No solid advantage was gained by this battle, as Lord Cornwallis found it necessary to retreat, and was even obliged to leave his wounded behind in a house in the neighborhood. The British took the direction of Cross Creek, followed close in the rear by the Americans. The settlement of Cross Creek was possessed by emigrant Highlanders, who had evinced great loyalty during the war; and they now offered to bring 1500 men into the field, and to furnish every necessary except arms and ammunition, but stipulated that they should be commanded by officers from the line. This reasonable offer was declined; but it was proposed to form them into what was called a provincial corps of the line. This proposition was rejected by the emigrant Highlanders, who retired to their settlements, after a negotiation of twelve days. The army then marched for Wilmington, where it arrived on the 17th of April. Here Lord Cornwallis halted till the 26th, when he proceeded on the route to Petersborough. After traversing several hundred miles of a country chiefly hostile, he arrived at Petersborough on the 20th of May, where he formed a junction with Major-general Philips, who had recently arrived from New York with 3000 men. With the united forces, which amounted to 6000 men, Lord Cornwallis proceeded to Portsmouth, and whilst he was preparing to cross the river at St James's island, the Marquis de la Fayette, ignorant of the strength of the British army, gallantly attacked Colonel Thomas Dundas's brigade, with 2000 men. The Marquis was repulsed, but not without a warm contest.

Arriving at Portsmouth, Lord Cornwallis continued his march to Yorktown, and took up a position on the York river, on the 22d of August. The place selected was an elevated platform, on the banks of the river, nearly level. On the right of the position, extending from the river, was a ravine about forty feet in depth, and upwards of one hundred yards in breadth; a line of entrenchments, with a hornwork, formed the center. Beyond the ravine, on the right of the position, was an extensive redoubt, and two smaller ones on the left, also advanced beyond the entrenchments. These defenses, which constituted the chief strength of the camp, were not completed when General Washington, who had been lately joined by the Count de Rochambeau, took up a position at the distance of two miles from the British lines. His force consisted of 7000 French and 12,000 Americans, being thrice as numerous as that of the British, which did not exceed 5950 men.

General Washington immediately proceeded to erect batteries, and to make his approaches. He first directed his fire against the redoubt on the right, which after four days bombardment was reduced to a heap of sand. He did not, however, attempt an assault on this point of the position, but turned his whole force against the redoubts on the left, which he carried by storm, and turned the guns of the redoubts on the other parts of the entrenchments. Some soldiers of the 71st, who had manned one of these redoubts, conceiving that the honor of the regiment was compromised by their expulsion from the redoubt, sent a petition through the commanding officer to Lord Cornwallis, for permission to retake it; but as his lordship did not think that the acquisition would be of much importance, under existing circumstances, he declined.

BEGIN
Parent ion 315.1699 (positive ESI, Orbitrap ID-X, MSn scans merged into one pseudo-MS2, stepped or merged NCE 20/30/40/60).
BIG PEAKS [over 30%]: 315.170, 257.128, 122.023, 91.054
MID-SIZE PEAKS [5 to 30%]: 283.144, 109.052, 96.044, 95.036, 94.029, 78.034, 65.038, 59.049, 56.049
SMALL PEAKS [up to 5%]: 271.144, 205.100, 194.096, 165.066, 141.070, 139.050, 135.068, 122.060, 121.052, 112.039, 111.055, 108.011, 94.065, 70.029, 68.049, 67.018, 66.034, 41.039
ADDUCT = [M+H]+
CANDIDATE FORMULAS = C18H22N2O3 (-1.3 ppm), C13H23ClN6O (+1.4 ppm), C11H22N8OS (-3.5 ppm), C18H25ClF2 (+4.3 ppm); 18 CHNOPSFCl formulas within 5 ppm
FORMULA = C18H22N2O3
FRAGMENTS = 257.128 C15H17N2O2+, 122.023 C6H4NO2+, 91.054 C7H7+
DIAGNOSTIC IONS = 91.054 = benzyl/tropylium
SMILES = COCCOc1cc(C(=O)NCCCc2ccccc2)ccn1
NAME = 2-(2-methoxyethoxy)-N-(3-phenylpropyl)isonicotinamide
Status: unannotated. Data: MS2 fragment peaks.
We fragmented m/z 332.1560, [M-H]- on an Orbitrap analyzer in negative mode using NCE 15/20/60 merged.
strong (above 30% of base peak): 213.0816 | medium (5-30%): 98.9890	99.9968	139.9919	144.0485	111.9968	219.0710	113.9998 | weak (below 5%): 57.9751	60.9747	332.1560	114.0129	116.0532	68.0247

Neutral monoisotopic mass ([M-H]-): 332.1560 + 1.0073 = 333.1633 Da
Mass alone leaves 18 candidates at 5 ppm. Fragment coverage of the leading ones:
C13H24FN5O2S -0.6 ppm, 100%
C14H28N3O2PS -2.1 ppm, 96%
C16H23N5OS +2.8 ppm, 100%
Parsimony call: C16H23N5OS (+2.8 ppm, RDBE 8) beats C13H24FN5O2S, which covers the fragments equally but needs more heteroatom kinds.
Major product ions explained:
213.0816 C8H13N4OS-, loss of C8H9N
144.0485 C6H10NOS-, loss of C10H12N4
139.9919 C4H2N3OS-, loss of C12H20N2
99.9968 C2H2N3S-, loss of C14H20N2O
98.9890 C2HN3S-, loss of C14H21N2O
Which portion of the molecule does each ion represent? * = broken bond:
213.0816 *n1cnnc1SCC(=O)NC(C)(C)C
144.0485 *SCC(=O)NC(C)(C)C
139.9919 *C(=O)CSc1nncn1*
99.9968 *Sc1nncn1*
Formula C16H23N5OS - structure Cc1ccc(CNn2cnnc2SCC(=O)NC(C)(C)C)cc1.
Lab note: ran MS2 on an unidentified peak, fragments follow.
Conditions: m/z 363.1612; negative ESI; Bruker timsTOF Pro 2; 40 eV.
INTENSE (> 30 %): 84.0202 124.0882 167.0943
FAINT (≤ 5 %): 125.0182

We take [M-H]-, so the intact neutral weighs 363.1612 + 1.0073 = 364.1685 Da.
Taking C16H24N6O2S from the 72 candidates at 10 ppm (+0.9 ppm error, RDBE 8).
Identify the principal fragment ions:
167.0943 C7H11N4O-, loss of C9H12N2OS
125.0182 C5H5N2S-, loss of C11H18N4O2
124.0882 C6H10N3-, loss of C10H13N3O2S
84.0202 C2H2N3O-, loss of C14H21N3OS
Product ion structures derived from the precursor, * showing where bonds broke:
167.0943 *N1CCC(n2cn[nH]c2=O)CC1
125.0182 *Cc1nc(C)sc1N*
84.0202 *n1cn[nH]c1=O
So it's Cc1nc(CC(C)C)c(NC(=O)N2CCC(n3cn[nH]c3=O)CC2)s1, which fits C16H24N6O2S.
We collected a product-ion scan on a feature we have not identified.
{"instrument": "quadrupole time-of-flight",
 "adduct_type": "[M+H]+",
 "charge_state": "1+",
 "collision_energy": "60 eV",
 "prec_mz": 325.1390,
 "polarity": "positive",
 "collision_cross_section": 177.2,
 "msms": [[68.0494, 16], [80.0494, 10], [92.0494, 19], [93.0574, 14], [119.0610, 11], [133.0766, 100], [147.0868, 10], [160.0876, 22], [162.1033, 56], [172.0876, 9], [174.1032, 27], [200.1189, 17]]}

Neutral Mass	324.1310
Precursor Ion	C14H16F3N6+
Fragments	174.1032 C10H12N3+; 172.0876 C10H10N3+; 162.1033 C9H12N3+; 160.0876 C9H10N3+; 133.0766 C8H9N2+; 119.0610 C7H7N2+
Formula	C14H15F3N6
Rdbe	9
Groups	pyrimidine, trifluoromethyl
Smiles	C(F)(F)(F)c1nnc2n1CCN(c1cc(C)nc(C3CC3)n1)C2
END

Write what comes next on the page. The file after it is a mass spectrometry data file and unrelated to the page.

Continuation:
Finding his position quite untenable, and his situation becoming every hour more critical, the British commander determined to decampt at midnight with the elite of his army, to cross the river, and leave a small force in the works to capitulate for the sick and wounded, the former being very numerous. The plan would have succeeded had not the passage of the river been rendered dangerous, if not impractable, by a squall of wind. The first division was embarked, and some of the boats had reached Gloucestor Point on the opposite shore, when the General countermanded the enterprise in consequence of a storm which arose. Judging farther resistance hopeless, Lord Cornwallis made proposals of capitulation, and the terms being adjusted, the British troops marched out with their arms and baggage on the 8th of October 1781, and were afterwards sent to different parts of the country. The garrison had 6 officers and 150 non-commissioned officer and rank and file killed, and 6 officers and 319 non-commissioned officers and rank and file wounded. Lieutenant Fraser and 9 soldiers of the 71st were killed, and 3 drummers and 19 soldiers wounded.

The military services of this army, which were now closed, had been most arduous. In less than twelve months they had marched and countermarched nearly 2000 miles, had been subjected to many severe hardships, and besides numerous skirmishes had fought two pitched battles, in all of which they had been victorious; yet all their exertions were unavailing in the general contest.

With this misfortune also ended the military career of the Fraser Highlanders, who remained prisoners till the conclusion of the war. True to their allegiance, they resisted to a man the solicitations of the Americans to join their standard and settle among them, thus exhibiting a striking contrast to many soldiers of other corps, who, in violation of their oath, entered American ranks. In other respects the conduct of the Highlanders was in perfect keeping with this high state of moral feeling and daring, not one instance of disgraceful conduct ever having occurred in the old 71st.

The regiment returned to Scotland on the termination of hostilities, and was discharged at Perth in 1783.